With all music heading to online streaming, I tend to buy my favorite albums on vinyl so I can cherish them for years to come. As my collection grows my need for space grows with it. So I had to quickly find a solution. Here's a simple project to create some stacking cubes that will hold records, books and more!
Here's what you'll need:
- 2 - 12"x 8' x .5" glued, paint grade pine boards
- Box of .5" wood screws
- 2 4'x 1.5" angled aluminum
- Metal countersink
- Drill bit to match your .5" screws
- Hack Saw
- Sandpaper or Sanding Station
- Measuring tape
Before you get started, I recommend you crank up the best "workin' hard" playlist you have. It's certainly appropriate for this project.
Start by grabbing your largest vinyl, book, bottle or magazine you want to place in your cubes. You'll use this to base your cuts. I chose one of my favorites and it measures 12.5"all around, which is standard for most vinyls.
Using a table saw or circular saw, cut your boards to an equal length. I cut each of my boards 15" long. I'm making two cubes, so I cut 8 boards in all.
Once you've cut your boards, set them aside and grab your angle aluminum.
Please Note: Cutting and shaping metal can increase your chances of hurting yourself ten-fold. Wear gloves and safety goggles at all times! Also, learn from my near 9-1-1 experience and DO NOT use a miter or table saw to cut angle metal unless you have experience doing so.
Measure and mark a width just shy of the width of the box or be like me and don't measure! I used the first cut piece as a template for the others.
Use a hack saw to cut your pieces to proper length. Don't forget to wear glasses and gloves. The metal gets hot and flings tiny aluminum pieces everywhere!
I used my sanding station (80 grit) to sand the cuts and straighten them out. Let's be honest, it's hard to saw a straight line with a hack saw.
These are ready to go!
Using a ruler or a sliding guide, set your hole marks. I spaced 5 holes evenly over ~12". Because I'm joining the boards by overlapping, not mitering, it's important to set your holes closer to the base (opposite of the peak) of each piece. On this 1.5" wide side, I set the holes 0.5" from the bottom.
Note: Make one with proper measurements, drill your holes and use this piece to trace the holes on all the other pieces you have left.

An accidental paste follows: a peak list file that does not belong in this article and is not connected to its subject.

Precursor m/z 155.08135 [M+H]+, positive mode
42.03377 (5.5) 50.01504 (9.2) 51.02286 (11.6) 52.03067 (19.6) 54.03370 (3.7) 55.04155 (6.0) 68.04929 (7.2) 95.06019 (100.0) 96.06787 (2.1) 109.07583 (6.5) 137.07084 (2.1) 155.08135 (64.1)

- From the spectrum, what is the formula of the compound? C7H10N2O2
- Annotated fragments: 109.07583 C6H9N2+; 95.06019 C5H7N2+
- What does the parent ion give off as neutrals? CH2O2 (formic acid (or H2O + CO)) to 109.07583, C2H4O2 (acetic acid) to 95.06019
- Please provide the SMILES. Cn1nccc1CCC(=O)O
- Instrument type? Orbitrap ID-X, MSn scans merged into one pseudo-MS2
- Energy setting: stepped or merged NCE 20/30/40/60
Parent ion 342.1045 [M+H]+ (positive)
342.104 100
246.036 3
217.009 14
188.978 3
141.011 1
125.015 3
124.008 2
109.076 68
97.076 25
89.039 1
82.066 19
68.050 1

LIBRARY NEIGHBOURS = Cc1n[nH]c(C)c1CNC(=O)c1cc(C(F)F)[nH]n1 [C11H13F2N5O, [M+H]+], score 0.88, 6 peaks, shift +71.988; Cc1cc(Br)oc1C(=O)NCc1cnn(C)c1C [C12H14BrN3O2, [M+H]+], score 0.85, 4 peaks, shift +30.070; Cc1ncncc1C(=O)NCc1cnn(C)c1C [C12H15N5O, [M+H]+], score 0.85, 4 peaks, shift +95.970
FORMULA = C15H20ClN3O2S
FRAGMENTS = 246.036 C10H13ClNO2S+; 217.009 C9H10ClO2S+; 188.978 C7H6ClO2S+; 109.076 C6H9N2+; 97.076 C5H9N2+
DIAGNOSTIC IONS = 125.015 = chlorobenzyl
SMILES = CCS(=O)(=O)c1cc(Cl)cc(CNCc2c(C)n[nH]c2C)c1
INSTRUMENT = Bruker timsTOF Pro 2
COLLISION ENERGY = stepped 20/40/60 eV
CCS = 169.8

Using a waste chunk of wood, I set my aluminum up at the drill press, drilled holes then went back with a countersink. I set my countersink depth to allow my screws to sit slightly above the surface. This way, I could accentuate the industrial feel I'm looking for.
It's time to assemble! It's as easy as attaching the aluminum to the wood into a box shape. I didn't have to pre-drill holes into the wood due to the stubby 0.5" screws. I didn't have any problems with wood cracking. If you're worried about that happening, feel free to do so.
I will do my best to explain this. With the angle piece set facing up (like in the picture above) I had better, tighter fitting joints when I set the tip of each screw to bottom of the hole in the aluminum. When you drive in the screw it will center itself and pull the aluminum down, creating a closer fit.
Finished! Now, do it all over again until you have enough to handle your entire record collection.
For a final touch, I cut 2 pieces leftover board to place between the two crates to create nice floating effect.
Other ideas to upgrade your boxes:
- Stain or paint the boards
- Brush the aluminum with steel wool for a stainless look
- Make the boxes into crates by adding a back panel
- Add another panel and hinges to make a cabinet
- If you want to make boxes larger than the ones presented I recommend that you strengthen the butt joints with glue and screws, then cover over the corners with the aluminum plates. If you're really handy you can also use a dowel system and add dowel rods to the end grain, or use a biscuit jointer for support.
Go make stuff!
Updated from an article originally published March 11, 2015.